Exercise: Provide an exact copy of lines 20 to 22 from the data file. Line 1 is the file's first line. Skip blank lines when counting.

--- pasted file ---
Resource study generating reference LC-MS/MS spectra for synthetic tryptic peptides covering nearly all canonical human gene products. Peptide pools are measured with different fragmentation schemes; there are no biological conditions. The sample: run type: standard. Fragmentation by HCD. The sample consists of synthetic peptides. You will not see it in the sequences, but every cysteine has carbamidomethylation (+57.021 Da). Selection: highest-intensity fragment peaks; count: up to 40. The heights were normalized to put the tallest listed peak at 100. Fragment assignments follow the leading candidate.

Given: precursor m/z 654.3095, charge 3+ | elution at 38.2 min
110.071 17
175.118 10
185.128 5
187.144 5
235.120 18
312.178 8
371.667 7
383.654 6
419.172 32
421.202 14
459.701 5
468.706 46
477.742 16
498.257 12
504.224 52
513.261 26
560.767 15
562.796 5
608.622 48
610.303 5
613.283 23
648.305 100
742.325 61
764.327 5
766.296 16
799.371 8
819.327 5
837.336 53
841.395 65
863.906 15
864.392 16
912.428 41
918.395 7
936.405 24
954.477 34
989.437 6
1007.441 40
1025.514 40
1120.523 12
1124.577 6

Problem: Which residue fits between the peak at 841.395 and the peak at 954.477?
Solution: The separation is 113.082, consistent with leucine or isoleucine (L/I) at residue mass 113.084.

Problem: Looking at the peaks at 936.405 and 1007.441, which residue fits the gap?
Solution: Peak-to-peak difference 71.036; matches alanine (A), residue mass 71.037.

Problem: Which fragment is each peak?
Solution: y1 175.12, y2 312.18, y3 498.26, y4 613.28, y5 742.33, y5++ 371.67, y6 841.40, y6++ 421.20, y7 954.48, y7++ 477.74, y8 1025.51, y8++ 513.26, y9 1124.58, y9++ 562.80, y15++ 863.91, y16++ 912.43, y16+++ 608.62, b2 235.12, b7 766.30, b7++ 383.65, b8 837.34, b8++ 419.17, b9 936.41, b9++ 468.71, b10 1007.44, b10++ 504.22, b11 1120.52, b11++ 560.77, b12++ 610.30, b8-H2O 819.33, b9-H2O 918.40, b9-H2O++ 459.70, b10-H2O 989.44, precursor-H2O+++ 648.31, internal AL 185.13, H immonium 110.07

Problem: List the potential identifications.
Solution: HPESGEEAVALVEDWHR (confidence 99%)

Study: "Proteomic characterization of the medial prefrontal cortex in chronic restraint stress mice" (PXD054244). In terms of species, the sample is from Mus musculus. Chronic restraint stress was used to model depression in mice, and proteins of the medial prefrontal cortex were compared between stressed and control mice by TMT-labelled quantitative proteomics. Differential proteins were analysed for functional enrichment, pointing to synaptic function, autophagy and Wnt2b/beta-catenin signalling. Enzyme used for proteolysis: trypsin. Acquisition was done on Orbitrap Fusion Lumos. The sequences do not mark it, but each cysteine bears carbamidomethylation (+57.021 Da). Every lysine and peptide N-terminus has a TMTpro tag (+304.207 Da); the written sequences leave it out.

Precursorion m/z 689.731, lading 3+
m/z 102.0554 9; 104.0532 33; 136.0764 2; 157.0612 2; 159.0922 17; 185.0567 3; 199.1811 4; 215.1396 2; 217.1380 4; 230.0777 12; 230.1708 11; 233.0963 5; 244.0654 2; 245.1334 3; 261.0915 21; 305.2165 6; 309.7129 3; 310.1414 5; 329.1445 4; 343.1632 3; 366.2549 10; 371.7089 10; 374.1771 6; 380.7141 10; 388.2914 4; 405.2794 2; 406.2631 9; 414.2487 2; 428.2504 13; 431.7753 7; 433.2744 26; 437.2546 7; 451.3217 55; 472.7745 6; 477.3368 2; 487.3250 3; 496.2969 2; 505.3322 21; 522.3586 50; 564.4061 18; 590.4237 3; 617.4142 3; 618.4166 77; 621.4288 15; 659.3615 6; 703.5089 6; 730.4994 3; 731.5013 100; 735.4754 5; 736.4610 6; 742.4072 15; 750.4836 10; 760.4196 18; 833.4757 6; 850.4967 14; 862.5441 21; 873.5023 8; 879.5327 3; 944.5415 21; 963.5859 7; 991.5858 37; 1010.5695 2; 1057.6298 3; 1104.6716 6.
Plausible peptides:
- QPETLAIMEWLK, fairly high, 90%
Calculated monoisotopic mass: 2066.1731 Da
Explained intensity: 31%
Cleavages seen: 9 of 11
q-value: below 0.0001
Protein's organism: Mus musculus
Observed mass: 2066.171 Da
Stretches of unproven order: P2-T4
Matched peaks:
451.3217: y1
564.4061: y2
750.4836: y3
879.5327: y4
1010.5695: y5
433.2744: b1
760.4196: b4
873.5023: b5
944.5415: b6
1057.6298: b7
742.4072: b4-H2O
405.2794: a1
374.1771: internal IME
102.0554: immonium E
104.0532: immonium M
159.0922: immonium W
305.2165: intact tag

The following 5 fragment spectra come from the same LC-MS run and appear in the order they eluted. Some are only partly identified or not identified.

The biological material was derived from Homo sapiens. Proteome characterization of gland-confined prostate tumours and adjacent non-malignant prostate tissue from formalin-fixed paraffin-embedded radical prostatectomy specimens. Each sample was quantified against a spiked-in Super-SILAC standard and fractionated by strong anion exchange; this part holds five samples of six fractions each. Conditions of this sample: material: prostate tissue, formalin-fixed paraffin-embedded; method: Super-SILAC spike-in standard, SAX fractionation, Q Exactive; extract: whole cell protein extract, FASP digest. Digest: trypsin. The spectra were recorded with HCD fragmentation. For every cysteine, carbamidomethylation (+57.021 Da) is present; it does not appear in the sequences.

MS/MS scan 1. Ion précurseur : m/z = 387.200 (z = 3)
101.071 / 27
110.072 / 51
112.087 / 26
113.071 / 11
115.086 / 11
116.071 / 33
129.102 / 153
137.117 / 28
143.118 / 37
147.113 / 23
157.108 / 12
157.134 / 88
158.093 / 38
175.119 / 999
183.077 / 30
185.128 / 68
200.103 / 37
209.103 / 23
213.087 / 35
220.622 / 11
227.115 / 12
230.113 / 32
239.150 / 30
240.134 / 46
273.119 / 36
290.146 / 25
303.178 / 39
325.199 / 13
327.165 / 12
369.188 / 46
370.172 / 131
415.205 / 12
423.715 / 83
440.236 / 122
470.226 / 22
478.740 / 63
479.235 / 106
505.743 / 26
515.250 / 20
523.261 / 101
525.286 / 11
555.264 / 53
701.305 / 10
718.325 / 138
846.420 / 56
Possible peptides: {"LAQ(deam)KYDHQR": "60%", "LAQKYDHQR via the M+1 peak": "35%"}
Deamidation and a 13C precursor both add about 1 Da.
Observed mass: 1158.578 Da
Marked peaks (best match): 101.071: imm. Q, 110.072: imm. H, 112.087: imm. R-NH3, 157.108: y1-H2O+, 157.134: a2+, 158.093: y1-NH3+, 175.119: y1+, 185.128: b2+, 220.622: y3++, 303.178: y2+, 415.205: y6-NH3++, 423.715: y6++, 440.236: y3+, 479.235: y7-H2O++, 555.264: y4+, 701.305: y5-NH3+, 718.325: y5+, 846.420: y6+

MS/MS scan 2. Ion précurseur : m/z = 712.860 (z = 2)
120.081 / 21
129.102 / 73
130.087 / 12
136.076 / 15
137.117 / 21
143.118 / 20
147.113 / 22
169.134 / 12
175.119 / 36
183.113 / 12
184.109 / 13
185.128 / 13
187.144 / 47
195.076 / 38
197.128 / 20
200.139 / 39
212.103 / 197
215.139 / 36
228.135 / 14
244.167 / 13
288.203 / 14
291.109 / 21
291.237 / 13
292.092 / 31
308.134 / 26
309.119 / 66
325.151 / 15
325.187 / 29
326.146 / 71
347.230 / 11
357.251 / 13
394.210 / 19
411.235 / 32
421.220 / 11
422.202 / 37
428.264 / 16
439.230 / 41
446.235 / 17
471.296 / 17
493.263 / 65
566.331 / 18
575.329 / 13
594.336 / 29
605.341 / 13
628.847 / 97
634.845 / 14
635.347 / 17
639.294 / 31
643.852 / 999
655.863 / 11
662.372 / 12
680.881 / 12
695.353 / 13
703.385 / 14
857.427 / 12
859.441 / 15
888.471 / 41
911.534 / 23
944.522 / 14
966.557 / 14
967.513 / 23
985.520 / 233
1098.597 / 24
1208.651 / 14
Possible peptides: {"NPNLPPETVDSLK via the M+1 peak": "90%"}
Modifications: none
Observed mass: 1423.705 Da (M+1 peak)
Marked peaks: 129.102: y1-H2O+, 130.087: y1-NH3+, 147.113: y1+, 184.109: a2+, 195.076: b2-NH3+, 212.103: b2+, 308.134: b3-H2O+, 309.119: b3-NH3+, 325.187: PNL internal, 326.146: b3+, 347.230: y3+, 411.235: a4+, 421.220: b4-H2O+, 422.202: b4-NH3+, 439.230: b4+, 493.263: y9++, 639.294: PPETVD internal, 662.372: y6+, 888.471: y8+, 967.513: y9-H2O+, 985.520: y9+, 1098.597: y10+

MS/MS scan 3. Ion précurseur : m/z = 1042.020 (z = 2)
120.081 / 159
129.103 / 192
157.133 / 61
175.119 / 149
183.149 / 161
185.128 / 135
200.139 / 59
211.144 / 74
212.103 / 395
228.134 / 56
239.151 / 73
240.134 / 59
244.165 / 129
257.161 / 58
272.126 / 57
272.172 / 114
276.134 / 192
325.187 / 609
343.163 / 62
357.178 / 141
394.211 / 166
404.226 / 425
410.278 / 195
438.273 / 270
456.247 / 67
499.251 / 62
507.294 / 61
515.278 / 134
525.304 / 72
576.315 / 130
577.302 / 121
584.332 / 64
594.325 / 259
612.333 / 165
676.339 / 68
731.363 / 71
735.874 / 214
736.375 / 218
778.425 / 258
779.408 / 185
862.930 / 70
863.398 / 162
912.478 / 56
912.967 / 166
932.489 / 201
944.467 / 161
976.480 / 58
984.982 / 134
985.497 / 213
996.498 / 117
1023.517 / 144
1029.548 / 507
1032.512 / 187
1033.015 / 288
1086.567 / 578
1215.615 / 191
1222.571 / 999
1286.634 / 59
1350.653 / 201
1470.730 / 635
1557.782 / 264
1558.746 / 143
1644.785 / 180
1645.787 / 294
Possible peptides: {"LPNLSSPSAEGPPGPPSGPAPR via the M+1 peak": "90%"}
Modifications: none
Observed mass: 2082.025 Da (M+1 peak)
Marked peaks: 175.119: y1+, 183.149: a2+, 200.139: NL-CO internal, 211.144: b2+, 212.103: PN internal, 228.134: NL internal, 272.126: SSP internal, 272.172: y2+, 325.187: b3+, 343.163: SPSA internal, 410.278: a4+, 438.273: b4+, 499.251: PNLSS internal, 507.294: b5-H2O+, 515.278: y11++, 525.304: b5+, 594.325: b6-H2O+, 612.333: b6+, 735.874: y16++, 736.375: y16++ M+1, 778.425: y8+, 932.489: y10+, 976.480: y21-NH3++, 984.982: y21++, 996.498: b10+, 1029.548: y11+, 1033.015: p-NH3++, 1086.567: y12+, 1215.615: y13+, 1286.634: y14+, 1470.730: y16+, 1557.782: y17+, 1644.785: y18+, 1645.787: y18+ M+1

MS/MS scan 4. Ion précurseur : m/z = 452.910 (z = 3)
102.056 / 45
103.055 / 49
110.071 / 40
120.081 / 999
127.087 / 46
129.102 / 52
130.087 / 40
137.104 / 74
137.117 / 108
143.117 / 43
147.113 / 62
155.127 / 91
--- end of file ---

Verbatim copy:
562.796 5
608.622 48
610.303 5